I grew up eating Korean, Japanese, and Chinese food, but it wasn't until college that I experienced Thai and Vietnamese cooking. Once I started, I couldn't get enough of these cuisines. The dishes had an incredible richness and savor that I couldn't identify, but whatever it was, it made me want to keep eating.
Finally, a friend helped identify the source of all that mouth-watering umami flavor: fish sauce. She even bought me a bottle of my very own, and once I cracked open the lid and got a whiff of that pungent, salty, mouth-watering liquid within, I started adding it to everything I ate.
Potatoes. Spring rolls. Soup. Stir-fries. Salad dressings. Marinades. Fish sauce improved almost every single thing I used it in (except chili, where it just tasted weird). If I ate at a Vietnamese or Thai place, I always asked my server to bring extra fish sauce so I could splash it all over my entrees.
Called nam pla in Thailand and nuoc mam in Vietnam, fish sauces are made by salting and fermenting fish, and then adding water, salt, and a touch of sugar for contrast. Occasionally pepper or citrus are added, too. It can be made from salt or freshwater fish.
Fish sauce is an amazing addition to just about any savory dish, not just Asian ones. Much like Marmite, it's an "umami bomb" that will give depth and richness to sauces and main courses. Some chefs use it in fried chicken, mignonette, and to balance out bitter vegetables. I like to add it to my chicken stock. Bon Appétit does, too, and they add it to a whole slew of other, non-Asian dishes as well.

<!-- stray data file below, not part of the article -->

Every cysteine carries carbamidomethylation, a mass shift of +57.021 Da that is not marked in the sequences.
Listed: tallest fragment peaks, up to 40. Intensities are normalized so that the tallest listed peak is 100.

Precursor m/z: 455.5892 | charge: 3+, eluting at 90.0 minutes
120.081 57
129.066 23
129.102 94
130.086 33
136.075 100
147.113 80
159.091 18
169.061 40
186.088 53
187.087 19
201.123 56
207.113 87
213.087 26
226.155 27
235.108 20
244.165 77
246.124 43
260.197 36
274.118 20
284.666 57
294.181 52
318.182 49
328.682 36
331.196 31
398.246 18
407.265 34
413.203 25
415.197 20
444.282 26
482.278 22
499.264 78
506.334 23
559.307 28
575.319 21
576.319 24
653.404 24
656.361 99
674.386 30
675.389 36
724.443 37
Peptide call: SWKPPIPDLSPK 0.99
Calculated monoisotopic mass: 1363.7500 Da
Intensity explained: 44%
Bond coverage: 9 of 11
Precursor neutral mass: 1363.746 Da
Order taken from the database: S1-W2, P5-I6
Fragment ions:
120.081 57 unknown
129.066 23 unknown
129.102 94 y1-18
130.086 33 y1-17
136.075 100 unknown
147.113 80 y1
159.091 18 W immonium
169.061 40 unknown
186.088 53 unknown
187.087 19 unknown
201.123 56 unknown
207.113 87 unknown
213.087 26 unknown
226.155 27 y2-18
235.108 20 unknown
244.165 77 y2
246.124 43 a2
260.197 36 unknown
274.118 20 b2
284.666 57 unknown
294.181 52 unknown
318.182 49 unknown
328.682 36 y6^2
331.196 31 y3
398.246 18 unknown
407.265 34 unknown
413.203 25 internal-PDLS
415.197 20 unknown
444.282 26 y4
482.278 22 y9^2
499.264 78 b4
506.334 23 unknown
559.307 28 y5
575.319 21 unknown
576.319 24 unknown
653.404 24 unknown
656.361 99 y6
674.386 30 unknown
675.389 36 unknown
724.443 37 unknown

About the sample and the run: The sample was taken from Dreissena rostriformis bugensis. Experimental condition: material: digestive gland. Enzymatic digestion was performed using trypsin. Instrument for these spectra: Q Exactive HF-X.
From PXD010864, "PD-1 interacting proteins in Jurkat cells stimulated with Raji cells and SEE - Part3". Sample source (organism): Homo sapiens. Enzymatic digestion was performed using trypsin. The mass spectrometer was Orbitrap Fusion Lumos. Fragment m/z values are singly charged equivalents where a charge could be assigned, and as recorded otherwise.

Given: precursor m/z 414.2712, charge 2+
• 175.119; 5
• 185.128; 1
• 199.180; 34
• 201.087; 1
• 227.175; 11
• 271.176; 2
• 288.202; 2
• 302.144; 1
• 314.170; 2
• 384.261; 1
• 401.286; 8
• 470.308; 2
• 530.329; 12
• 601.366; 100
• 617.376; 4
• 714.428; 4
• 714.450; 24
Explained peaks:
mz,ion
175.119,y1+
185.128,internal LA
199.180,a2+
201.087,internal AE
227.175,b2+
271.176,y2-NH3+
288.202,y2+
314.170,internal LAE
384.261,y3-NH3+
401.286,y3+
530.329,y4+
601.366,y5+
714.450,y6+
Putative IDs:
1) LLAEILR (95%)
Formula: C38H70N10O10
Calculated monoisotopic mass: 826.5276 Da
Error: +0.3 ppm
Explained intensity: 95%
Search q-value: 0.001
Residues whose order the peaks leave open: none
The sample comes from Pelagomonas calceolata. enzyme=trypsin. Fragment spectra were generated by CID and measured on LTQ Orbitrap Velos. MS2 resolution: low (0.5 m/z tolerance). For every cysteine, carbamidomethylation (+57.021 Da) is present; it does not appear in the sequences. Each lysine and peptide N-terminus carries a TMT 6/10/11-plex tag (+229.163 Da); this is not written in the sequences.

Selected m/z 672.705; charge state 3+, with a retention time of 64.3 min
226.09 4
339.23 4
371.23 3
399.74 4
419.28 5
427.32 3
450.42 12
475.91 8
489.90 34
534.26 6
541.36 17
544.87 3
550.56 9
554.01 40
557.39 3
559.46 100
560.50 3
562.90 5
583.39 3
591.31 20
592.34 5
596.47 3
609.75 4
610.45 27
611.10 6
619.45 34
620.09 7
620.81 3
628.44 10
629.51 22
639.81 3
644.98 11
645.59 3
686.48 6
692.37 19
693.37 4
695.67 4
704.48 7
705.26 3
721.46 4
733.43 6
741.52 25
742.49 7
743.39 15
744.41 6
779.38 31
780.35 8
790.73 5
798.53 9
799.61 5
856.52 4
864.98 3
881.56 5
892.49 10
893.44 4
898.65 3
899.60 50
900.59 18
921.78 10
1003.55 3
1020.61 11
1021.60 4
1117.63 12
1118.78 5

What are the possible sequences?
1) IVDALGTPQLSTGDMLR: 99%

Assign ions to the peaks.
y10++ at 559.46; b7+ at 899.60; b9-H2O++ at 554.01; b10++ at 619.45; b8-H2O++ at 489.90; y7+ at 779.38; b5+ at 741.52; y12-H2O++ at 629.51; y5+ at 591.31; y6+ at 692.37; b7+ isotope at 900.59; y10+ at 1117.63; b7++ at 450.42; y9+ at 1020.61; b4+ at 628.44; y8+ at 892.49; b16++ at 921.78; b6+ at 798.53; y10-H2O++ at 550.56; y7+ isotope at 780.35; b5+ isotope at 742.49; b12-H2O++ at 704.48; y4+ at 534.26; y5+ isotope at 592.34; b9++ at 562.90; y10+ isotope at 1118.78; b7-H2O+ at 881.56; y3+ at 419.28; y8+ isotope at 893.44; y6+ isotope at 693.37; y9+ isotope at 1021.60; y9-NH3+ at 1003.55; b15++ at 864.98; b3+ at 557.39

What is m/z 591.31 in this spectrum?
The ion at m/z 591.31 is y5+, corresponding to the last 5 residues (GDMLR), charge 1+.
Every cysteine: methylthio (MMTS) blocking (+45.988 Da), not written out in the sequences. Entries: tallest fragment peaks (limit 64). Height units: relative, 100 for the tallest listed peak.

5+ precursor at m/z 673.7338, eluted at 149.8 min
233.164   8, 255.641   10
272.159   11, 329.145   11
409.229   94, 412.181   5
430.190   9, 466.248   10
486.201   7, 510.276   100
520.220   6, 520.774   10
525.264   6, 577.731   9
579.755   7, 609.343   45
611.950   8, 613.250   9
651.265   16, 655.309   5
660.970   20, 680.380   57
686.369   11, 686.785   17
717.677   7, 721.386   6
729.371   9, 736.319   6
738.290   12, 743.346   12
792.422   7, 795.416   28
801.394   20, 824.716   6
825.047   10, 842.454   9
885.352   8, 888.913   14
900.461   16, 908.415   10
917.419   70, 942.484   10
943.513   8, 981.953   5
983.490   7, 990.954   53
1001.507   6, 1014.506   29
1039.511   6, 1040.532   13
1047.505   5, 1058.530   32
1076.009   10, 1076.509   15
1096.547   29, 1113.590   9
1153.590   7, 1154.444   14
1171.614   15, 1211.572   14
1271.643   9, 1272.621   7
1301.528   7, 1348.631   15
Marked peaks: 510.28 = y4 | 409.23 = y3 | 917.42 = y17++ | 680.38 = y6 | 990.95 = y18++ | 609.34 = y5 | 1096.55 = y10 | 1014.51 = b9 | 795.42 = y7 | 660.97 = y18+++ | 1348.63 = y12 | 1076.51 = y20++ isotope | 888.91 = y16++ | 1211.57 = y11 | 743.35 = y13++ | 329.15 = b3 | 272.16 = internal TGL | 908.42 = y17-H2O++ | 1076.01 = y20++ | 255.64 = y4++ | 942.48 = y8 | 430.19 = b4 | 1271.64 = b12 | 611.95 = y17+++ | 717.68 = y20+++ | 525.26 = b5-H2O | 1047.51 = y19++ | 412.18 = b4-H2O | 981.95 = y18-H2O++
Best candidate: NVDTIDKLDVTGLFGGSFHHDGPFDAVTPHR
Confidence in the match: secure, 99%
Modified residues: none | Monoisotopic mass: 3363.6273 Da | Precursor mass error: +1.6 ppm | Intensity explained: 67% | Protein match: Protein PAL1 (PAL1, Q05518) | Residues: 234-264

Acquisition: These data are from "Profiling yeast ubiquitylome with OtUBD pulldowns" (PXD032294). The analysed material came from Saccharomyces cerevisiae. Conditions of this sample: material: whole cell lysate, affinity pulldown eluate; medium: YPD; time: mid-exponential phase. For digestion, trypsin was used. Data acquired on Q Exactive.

If you're new to fish sauce or haven't tried Thai or Vietnamese food, then you might want to start off with Worcestershire sauce, which contains anchovies as one of its main ingredients. I like to think of it as fish sauce's milder, slightly less interesting cousin.
"High-quality fish sauce, which is the first to be drained off the fermented fish, is usually pale amber, with a more delicate and balanced flavor; premium-grade fish sauce, such as Three Crabs or Phu Quoc brands, are best in dipping sauces. For cooking, stronger-flavored, lower-grade brands, such as Squid or Tiparos, which are made from a secondary draining, work fine. Fish sauces bottled in glass taste better and last longer than those packaged in plastic."
If you're brand new to fish sauce, then you might want to check out the taste test Our Daily Brine conducted. They give a good rundown on the qualities to look for in fish sauce and tell you which kinds fared best with their judges. The Kitchn also has a guide on how to read fish sauce labels and what qualities a good fish sauce should have.
Good cooks know that there's a whole wide world out there of wonderfully weird ingredients. Find out why blood is a great ingredient to use in cooking, how an ancient grain with a funny name might be the best side dish around, and how to cook with the mushroom that tastes like candy.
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